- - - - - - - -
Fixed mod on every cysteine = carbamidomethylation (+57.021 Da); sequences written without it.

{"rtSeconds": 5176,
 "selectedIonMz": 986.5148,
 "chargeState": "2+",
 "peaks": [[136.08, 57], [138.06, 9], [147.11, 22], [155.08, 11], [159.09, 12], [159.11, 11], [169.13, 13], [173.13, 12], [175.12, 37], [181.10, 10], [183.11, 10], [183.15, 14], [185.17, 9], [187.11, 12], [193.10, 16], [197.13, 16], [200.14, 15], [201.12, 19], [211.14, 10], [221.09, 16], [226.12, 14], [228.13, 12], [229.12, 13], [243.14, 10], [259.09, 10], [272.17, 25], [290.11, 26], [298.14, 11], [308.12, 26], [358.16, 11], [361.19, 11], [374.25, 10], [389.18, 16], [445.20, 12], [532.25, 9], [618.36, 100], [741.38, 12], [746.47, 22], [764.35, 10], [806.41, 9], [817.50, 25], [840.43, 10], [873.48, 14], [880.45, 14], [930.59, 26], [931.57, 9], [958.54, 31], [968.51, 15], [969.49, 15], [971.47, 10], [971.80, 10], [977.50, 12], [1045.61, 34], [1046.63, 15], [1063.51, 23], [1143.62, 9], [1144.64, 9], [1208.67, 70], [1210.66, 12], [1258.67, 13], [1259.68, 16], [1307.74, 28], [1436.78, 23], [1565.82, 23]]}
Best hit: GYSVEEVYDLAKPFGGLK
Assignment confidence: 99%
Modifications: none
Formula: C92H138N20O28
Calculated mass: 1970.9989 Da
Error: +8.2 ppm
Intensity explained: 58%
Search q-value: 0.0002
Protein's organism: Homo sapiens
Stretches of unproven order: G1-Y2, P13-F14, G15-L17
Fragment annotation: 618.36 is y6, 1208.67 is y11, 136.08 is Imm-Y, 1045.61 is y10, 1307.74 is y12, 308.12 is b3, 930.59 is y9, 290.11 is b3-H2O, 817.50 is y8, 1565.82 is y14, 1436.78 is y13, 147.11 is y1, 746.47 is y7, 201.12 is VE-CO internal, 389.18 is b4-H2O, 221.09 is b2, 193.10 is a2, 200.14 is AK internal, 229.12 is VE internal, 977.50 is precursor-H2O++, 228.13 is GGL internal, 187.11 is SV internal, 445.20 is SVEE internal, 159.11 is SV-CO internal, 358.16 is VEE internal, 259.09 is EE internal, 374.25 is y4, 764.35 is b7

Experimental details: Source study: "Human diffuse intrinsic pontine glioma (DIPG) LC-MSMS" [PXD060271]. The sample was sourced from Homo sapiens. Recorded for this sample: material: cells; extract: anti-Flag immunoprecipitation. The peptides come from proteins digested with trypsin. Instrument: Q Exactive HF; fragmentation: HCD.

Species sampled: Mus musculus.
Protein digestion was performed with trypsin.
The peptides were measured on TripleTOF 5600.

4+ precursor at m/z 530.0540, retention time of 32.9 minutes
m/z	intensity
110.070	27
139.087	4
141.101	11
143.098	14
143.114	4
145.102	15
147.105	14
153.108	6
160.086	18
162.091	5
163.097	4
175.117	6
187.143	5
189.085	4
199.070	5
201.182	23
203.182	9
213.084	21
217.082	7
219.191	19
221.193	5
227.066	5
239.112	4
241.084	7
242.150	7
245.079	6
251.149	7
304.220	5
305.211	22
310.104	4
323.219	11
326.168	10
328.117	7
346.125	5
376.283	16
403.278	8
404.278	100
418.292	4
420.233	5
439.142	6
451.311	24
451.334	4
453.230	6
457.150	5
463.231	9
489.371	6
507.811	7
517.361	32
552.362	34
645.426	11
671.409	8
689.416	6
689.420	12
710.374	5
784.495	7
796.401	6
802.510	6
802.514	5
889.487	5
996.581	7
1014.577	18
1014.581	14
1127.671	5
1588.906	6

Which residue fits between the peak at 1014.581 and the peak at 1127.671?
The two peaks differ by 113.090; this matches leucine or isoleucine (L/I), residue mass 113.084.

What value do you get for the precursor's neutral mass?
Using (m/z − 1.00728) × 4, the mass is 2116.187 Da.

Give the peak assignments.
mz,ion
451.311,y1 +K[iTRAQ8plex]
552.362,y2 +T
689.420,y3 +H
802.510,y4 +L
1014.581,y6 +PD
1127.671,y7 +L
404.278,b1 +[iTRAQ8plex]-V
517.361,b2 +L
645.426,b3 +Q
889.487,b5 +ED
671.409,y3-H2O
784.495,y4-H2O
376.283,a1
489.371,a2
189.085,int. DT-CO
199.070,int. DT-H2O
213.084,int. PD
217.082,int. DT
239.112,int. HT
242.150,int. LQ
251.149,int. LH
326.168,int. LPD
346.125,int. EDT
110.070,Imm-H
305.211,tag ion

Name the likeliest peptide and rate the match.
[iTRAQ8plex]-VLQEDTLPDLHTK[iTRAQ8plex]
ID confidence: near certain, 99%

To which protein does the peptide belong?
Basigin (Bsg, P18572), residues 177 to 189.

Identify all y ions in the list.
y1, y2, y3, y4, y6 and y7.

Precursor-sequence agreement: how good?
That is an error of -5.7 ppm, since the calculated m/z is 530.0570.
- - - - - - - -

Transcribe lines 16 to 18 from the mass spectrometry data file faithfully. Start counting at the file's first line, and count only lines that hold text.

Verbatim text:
Fragment annotation: 618.36 is y6, 1208.67 is y11, 136.08 is Imm-Y, 1045.61 is y10, 1307.74 is y12, 308.12 is b3, 930.59 is y9, 290.11 is b3-H2O, 817.50 is y8, 1565.82 is y14, 1436.78 is y13, 147.11 is y1, 746.47 is y7, 201.12 is VE-CO internal, 389.18 is b4-H2O, 221.09 is b2, 193.10 is a2, 200.14 is AK internal, 229.12 is VE internal, 977.50 is precursor-H2O++, 228.13 is GGL internal, 187.11 is SV internal, 445.20 is SVEE internal, 159.11 is SV-CO internal, 358.16 is VEE internal, 259.09 is EE internal, 374.25 is y4, 764.35 is b7

Experimental details: Source study: "Human diffuse intrinsic pontine glioma (DIPG) LC-MSMS" [PXD060271]. The sample was sourced from Homo sapiens. Recorded for this sample: material: cells; extract: anti-Flag immunoprecipitation. The peptides come from proteins digested with trypsin. Instrument: Q Exactive HF; fragmentation: HCD.

Species sampled: Mus musculus.